Grit & Grime: Exposing The Streets

28 of March 2014

Vivian Maier. Add that name to my list of People-I-Love, right in between Sylvia Plath and Banksy. A sort of real-life Hannah Montana, Ms. Maier spent her days working as a “Mary Poppins” type nanny in Chicago and New York, all the while accumulating a massive archive of her photographs she took on the streets with a modest Kodak Brownie with one shutter speed and no focus control during her days off, unbeknownst to her employers. Remembered as a very private, yet outspoken, person, Maier established to each of her employers throughout the years that the room she would occupy during her nanny servicing was to be off-limits. It was in these rooms that Vivian developed and stored her collection of over 100,000 photographs of predominantly people and cityscapes in France, New York, Chicago, Thailand, and many other places she traveled.

Ms. Maier did not show her work to anyone, never expected anything of it, and during her lifetime, didn’t receive any notoriety for it. From an artists’ perspective, Vivian photographed because she had to; because she couldn’t help but see the world through the lenses of her Brownie, assorted Rolleiflex cameras, and various SLR cameras.

There is a certain gut-wrenching knowledge I experience when I pass by a moment that was begging to be captured by my hands, and I suppose that is part of what forces all of us artists to do what we do. Our art isn’t something we simply enjoy, like watching soccer or reading or anything of that sort; no, it is an impulse, the very essence of our being.  Without photography, how could Vivian have gone through each doldrum year? Void of passion and secret aspirations to capture her minds’ eye, I believe Vivian would have died, and she surely would not have left the world with handfuls of the candid glory of the streets. When Ms. Maier did pass obscurely from the world she would eventually expose in its raw form, she had lived a total of 83 years, through poverty, rigorous yet rewarding work, and an inner destitute that would permeate her photographs with inklings of the life un-lived behind the camera.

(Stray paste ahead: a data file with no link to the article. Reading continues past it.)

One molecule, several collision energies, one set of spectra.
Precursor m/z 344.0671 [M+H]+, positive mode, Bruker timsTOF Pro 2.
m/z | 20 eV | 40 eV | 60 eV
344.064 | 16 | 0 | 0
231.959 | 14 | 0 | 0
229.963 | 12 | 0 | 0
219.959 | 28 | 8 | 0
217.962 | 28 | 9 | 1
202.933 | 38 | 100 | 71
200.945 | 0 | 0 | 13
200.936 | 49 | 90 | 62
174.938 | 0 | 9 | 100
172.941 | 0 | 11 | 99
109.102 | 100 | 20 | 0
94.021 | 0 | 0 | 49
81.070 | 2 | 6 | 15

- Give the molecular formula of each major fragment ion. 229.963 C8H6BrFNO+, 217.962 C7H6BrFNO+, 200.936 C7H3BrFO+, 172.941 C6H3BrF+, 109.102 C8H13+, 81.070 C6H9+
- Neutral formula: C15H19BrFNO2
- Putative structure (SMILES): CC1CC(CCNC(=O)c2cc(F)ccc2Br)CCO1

Vivian, like so many of the inspirations on my list of People-I-Love, I didn’t get the chance to meet you, but if we meet somewhere beyond the cosmos one day, it would fulfill my every wish to spend one day on the streets with you, capturing.

Advertisements

Hit Me Up

Fill in your details below or click an icon to log in:

WordPress.com Logo

You are commenting using your WordPress.com account. Log Out / Change )

Twitter picture

You are commenting using your Twitter account. Log Out / Change )

Facebook photo

You are commenting using your Facebook account. Log Out / Change )

Google+ photo

You are commenting using your Google+ account. Log Out / Change )

Connecting to %s